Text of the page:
Allow rainwater to seep away or use it after all?
Rainwater can not only bring blessings. Too much of it quickly becomes a problem and can cause considerable damage through flooding. Consequently, protection from water and its rapid removal used to be at the forefront of urban planning.
Sewer systems were built throughout the country to remove rainwater quickly and efficiently. However, heavier rainfall events and continuous densification in urban areas are increasing the pressure on these sewer systems. In combined systems, in which rainwater and wastewater are discharged together, the capacity bottleneck propagates to the sewage treatment plants. This is why decentralised rainwater management is becoming more and more important for planners all over the world.
The best way to do this is to use the valuable resource of rainwater directly on site.
There are several ways to relieve the sewer network of excessive rainwater inputs and to manage rainfall locally:
- Store and use: First and foremost, of course, is the use of this decentralised resource, which is available almost everywhere in the world. It is used to irrigate plants or sports facilities, in households or in businesses. Rainwater systems with filters and cisterns or rain barrels are used for this purpose.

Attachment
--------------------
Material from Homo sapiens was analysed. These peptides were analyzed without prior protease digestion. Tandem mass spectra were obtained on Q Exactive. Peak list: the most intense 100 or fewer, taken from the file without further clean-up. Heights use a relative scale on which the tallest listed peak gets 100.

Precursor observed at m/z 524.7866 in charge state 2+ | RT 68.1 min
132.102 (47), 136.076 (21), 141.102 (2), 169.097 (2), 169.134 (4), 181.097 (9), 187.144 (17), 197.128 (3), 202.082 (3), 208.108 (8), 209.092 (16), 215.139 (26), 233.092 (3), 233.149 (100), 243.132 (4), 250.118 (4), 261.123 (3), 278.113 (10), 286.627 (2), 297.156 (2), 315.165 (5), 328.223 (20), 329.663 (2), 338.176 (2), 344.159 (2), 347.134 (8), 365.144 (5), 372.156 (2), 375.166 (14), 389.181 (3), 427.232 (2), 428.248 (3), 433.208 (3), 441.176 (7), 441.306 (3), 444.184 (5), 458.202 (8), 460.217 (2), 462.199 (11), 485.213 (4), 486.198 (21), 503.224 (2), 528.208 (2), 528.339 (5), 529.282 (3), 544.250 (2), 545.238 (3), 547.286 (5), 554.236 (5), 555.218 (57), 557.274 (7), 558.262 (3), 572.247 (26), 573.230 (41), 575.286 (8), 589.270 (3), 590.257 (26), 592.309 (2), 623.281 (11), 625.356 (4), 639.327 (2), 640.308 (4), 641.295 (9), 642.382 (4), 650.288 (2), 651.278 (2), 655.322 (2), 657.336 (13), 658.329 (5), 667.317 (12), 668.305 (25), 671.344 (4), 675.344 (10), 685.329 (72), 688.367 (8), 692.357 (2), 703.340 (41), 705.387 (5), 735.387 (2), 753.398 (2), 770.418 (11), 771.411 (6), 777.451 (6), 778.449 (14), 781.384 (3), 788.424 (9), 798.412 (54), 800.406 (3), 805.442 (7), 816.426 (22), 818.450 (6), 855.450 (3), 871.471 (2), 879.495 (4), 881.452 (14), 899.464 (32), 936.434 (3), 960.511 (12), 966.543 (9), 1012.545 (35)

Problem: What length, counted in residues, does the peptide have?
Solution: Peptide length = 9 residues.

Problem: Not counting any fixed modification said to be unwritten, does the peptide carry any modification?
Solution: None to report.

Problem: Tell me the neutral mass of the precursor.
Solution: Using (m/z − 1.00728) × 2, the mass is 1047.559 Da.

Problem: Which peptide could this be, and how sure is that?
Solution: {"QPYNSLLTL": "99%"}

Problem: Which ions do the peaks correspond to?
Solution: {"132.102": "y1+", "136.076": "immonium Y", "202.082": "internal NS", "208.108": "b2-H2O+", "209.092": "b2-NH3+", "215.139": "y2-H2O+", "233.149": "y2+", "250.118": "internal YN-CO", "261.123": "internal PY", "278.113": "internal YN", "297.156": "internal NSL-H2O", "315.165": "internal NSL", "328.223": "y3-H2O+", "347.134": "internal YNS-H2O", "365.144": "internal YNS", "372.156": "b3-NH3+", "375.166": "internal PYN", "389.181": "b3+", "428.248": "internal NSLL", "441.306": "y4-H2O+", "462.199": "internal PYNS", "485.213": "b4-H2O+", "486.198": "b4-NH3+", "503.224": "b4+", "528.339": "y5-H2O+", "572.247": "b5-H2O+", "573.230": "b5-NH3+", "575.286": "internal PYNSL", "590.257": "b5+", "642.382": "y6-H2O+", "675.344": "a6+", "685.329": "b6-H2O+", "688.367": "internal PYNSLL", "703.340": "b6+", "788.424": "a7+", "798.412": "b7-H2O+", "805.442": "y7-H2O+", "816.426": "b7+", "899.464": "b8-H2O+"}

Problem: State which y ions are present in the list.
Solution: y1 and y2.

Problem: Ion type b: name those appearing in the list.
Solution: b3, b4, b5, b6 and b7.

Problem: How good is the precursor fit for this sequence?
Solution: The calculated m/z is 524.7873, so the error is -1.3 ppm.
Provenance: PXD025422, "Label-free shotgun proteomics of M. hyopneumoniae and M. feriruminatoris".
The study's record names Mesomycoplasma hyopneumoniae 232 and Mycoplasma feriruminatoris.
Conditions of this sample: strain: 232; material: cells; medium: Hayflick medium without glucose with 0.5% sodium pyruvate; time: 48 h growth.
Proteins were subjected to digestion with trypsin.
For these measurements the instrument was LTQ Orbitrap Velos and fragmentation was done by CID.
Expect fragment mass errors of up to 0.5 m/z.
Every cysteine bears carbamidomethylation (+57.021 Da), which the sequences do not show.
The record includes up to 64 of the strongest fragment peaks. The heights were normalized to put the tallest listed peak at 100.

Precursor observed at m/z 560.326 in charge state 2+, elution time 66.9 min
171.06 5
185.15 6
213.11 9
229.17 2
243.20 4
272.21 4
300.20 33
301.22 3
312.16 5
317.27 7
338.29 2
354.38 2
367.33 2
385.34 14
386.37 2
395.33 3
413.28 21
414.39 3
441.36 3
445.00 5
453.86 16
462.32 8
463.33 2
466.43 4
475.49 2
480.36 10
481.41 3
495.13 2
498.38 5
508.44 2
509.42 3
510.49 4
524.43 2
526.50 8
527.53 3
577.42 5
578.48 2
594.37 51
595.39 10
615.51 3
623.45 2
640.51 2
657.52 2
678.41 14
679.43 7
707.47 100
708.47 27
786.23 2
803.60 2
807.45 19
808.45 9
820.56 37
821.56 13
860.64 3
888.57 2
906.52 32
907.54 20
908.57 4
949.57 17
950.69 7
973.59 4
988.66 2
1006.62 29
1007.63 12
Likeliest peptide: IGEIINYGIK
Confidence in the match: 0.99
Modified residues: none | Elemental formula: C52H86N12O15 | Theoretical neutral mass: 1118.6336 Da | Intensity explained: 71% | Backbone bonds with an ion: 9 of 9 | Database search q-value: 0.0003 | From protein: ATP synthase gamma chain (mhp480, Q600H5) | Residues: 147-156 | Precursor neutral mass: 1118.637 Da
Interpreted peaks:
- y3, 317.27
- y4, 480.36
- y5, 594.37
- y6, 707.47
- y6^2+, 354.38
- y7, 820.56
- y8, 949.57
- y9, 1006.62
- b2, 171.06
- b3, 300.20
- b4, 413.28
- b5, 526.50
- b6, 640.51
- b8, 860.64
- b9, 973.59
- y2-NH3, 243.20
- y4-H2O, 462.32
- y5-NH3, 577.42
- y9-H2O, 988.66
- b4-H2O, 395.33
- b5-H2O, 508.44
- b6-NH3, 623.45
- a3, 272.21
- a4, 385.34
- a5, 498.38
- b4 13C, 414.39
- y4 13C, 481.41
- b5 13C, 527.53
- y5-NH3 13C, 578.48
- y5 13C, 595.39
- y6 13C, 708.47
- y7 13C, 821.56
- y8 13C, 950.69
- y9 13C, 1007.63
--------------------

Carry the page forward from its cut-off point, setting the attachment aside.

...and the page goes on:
- Retention: Short-term storage of water using retention cisterns to then slowly release it to the sewer system, reducing peak loads.
- Surface infiltration: Surface infiltration takes place via unsealed surfaces, ideally via the revitalised soil zone. Basically, green areas, gravel beds or paving stones with joint infiltration can be considered. The water seeps through all soil layers, is cleaned naturally and fed into the groundwater.
- Undergroundinfiltration: With the help of infiltration systems such as infiltration trenches, infiltration blocks or infiltration shafts, rainwater can be channelled directly underground and infiltrated there. The requirements for this vary from region to region and often require approval to protect the groundwater. In some cases, filters must be installed upstream to replace the natural purification via the living soil zone.